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Content Starts “Even El Dorado Fans Deserve Better Than This”: Commodore Format Savage Dalek Attack in Latest Issue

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Commodore Format has published a scathing review of the newly released Dalek Attack, awarding the title from Admiral Software a mere 28%.

Let’s be honest, Doctor Who was always tacky. With a budget the size of a student grant, it had wobbly sets, dodgy effects and squeezy bottle spaceships. Take the Daleks, for example. Their creator, Terry Nation, claims they were inspired by the Georgian State Dancers prancing about in long skirts; it looks more like they were the result of a BBC designer emptying a dustbin. “I bet if I stuck this egg whisk and this sink plunger on the side of that swing bin, “ he must have thought, “I’d have a monster that’ll have kids hiding behind the sofa for three decades. “ And he was almost right – all it needed was the addition of a few dozen sawn-in-half ballcocks, a ping pong ball and a pair of Morris Traveller indicators.

Dalek Attack certainly remains true to this hastily- thrown-together philosophy it looks and plays like it was programmed in a mad rush to get it completed before the electricity meter ran out. However, the television series also had a sense of fun, a self-mocking awareness of its own limitations and often some inventive and original ideas. Dalek Attack, erm, doesn’t.

The game involves the Daleks trying to destroy the Earth’s ozone layer using pods hidden in major cities – London, Tokyo, Paris and New York. There are six levels, the first two in London, one each in the other three cities, and a final one on Skaro where Davros must be captured. You play the Doctor – the Sylvester McCoy version – while in two-player mode the second player controls Ace. It’s a platform shoot-em-up affair with some fairly large levels, in which the Doctor has to rescue hostages, collect weapons and blast away at Daleks, Ogrons, Robomen and anything else that moves. Blasting? Shoot-em-up? Weapons? This doesn’t sound very Doctor Who-like. You’re right, it isn’t. In the television series, the Doctor would solve problems using his vast intellect. Dalek Attack, however, is a licence-by-numbers. The Doctor Who elements have been grafted on to a bog-standard platformer. With a few minor changes to the graphics, it could just as easily have been a Blake’s Seven, Star Wars or even Last of The Mohicans game.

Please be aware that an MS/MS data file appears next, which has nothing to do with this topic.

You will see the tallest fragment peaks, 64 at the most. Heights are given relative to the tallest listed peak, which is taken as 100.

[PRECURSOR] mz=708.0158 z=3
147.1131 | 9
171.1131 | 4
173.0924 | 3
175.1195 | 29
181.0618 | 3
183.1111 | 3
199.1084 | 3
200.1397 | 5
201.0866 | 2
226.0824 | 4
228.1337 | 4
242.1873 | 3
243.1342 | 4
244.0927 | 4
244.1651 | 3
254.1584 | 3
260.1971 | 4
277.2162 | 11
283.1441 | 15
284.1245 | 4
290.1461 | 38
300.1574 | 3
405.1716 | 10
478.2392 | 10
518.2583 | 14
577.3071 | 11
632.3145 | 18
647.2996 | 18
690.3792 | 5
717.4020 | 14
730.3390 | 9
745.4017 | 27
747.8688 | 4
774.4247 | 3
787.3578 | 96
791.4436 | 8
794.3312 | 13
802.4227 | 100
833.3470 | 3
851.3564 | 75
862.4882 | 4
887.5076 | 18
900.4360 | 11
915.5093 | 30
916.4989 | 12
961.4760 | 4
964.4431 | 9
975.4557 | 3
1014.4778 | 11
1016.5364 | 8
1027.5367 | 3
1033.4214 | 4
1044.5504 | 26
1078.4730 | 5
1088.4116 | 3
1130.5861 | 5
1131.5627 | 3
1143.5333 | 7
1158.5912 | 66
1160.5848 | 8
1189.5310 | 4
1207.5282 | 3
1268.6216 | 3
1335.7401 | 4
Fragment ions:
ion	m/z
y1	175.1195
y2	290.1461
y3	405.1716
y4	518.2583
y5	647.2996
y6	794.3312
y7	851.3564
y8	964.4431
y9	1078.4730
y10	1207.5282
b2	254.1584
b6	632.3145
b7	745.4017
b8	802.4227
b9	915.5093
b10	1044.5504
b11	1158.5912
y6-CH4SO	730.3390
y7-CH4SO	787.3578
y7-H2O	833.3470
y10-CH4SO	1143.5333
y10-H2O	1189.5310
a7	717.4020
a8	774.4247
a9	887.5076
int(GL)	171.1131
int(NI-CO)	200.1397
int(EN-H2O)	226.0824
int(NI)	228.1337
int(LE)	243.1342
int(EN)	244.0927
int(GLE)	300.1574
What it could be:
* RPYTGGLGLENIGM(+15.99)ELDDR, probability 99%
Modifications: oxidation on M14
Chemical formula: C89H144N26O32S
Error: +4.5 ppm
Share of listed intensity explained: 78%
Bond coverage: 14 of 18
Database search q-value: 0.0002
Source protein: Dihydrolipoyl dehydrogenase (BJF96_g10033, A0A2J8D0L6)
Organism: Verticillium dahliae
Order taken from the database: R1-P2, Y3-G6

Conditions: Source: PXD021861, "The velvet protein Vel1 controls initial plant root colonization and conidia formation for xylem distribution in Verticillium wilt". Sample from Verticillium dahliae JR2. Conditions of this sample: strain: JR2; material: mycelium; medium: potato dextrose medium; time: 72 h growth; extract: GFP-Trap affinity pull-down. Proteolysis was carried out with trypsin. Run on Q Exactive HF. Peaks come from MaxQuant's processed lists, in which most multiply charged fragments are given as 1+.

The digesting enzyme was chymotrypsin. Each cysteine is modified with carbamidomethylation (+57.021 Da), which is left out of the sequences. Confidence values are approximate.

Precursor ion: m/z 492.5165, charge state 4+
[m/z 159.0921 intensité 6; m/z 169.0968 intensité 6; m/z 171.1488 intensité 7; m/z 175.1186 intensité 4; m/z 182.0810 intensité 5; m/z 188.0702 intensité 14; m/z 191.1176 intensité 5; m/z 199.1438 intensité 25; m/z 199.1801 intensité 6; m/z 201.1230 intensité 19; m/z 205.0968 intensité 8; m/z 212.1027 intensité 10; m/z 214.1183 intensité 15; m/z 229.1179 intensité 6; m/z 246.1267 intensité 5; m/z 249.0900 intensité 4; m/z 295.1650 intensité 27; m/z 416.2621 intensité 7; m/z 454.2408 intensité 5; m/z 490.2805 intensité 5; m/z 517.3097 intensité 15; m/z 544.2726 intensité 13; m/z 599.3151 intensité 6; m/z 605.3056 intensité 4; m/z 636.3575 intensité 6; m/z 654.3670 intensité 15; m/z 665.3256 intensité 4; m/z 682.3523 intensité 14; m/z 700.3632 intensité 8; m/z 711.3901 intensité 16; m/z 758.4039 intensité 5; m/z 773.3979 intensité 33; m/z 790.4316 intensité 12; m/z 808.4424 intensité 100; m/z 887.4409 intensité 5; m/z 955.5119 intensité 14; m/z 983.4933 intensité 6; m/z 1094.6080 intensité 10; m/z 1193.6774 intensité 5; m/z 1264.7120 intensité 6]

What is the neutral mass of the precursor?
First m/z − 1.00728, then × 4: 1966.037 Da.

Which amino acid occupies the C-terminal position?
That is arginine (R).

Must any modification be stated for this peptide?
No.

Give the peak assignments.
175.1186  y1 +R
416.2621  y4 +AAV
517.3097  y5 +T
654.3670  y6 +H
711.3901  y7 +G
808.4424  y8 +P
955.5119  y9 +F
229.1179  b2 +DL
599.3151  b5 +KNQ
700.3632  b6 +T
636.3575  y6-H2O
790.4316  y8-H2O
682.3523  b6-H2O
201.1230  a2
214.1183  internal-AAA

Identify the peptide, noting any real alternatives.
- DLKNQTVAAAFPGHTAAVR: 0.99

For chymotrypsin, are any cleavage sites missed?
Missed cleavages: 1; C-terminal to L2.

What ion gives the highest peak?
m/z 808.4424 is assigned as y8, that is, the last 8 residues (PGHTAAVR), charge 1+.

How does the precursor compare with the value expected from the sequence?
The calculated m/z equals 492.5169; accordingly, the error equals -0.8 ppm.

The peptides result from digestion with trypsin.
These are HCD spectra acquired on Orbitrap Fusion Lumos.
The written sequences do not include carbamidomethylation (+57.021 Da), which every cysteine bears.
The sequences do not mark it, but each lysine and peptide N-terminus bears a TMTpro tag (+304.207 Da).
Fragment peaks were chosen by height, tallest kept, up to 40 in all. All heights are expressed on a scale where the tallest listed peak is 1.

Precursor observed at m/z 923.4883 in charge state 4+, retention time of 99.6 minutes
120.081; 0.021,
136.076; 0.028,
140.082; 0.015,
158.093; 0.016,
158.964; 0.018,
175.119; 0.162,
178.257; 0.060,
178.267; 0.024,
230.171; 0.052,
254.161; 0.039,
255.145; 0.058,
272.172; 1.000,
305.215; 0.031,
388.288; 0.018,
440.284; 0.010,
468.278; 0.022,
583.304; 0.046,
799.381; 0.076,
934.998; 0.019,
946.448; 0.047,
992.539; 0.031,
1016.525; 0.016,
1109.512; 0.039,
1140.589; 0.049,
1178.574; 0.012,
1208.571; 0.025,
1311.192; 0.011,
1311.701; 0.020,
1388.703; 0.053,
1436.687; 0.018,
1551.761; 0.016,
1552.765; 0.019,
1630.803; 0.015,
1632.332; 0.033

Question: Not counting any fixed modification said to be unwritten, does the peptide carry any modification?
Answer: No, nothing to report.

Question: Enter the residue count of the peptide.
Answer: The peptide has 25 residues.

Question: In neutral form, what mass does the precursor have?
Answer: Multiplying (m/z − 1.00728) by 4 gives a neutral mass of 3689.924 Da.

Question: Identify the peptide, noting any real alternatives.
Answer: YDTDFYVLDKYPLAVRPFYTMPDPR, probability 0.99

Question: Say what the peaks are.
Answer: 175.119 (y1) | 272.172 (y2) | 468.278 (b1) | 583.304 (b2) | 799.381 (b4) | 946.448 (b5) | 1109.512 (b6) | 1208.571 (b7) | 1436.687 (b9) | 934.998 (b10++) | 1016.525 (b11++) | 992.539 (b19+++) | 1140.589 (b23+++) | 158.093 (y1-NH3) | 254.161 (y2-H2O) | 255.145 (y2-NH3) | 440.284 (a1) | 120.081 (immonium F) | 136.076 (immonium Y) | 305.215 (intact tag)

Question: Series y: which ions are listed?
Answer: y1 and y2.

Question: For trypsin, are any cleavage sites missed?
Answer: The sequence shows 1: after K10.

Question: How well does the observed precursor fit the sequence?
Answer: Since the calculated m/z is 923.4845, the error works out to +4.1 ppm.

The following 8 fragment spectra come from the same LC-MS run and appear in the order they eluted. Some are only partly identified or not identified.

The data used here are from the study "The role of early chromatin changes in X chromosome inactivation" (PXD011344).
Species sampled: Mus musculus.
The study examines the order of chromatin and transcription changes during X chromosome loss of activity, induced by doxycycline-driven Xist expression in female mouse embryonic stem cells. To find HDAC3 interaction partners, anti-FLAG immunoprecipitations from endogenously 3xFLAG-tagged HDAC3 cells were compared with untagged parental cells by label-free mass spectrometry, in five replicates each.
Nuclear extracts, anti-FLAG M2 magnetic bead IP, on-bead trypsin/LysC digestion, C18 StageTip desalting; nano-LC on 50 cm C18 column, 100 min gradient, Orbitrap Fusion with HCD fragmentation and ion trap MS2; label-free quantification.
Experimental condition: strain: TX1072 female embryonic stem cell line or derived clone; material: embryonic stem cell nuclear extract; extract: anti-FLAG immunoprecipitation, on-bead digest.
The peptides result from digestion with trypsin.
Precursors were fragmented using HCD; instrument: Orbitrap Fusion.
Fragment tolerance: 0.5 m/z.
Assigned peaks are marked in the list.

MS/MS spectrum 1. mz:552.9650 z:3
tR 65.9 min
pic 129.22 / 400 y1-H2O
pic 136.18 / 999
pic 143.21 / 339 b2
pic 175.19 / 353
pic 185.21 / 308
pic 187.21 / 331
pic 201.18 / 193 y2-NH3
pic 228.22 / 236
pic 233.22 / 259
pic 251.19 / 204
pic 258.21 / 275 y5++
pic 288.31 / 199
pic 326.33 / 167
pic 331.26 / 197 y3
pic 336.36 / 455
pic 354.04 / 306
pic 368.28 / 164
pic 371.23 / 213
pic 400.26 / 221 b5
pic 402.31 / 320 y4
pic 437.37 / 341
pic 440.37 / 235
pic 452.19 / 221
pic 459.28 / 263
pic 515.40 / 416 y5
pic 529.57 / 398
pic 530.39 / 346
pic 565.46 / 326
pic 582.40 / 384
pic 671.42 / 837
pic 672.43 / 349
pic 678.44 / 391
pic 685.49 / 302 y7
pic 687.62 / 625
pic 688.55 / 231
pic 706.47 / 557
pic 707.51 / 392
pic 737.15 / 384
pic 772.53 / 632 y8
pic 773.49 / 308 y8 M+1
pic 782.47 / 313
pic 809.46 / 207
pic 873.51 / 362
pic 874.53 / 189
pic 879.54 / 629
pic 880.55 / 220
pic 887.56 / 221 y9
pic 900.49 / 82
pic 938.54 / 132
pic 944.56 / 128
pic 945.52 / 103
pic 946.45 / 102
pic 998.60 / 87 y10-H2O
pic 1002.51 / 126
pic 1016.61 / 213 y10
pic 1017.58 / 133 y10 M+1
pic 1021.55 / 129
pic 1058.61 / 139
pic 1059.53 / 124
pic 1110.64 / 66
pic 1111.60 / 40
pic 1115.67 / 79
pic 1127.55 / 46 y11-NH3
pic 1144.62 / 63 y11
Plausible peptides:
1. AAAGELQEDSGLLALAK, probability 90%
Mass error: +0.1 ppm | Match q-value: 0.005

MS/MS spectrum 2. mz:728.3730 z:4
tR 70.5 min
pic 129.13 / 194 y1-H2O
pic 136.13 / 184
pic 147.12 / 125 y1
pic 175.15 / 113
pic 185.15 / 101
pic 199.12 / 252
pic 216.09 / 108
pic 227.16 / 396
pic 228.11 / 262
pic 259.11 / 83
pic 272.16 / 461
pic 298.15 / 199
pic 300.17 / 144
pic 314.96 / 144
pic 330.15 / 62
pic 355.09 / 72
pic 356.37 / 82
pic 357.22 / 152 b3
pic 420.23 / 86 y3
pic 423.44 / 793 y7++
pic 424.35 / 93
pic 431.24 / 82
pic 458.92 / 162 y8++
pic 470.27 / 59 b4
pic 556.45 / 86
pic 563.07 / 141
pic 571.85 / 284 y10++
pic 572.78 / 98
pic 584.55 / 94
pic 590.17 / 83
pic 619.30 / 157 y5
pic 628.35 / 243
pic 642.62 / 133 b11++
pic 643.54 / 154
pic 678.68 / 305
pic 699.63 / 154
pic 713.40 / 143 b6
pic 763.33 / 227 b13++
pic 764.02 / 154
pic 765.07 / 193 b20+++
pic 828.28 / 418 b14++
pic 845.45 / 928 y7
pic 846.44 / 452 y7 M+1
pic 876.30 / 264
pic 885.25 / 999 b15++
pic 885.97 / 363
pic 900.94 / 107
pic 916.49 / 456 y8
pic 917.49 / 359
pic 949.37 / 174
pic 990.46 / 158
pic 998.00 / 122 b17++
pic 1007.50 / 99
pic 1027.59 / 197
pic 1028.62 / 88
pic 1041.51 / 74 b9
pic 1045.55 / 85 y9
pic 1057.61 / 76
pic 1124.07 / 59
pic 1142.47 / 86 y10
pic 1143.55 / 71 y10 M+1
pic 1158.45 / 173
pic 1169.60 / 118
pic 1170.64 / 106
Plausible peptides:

The graphics are pretty dire. With a proliferation of stagnant pond greens and browns, the levels all look pretty much the same and the Daleks flip around like they’re made of cardboard. The backgrounds are so poor that you spend the first few minutes on each level working out what’s supposed to be solid and what’s just shading, while the collision detection is so bad often you don’t know whether you’ve found a secret platform or if it’s a ‘hidden feature’.

The game also has a weird sense of geography. In the Paris level, for example, you go up the Notre Dame, go in through (what I think is) a window go up a few flights of stairs… and emerge at street level. This is just downright annoying when you’re trying to find your way around.

Dalek Attack isn’t easy. Even with five lives (a Time Lord actually has 13, but I suppose that would be a few too many), you’ll soon become very familiar with the Game Over message. It doesn’t help that you can walk through a door straight into the path of a Dalek and be shot; there’s no way you can check beforehand.

You want progression? You ain’t got it. Apart from the first level – a fairly easy flight through the sewers on hover pads – all the others play exactly the same, requiring the same level of skill (and luck). It’s a case of play one and you’ve played ’em all.

This is strictly one for the die-hard fans only, and they deserve better than this. Sheesh, even El Dorado fans deserve better than this.

Dave


The February issue of Commodore Format is out now priced £2.50. Dalek Attack is also in stores with varying price points depending on format.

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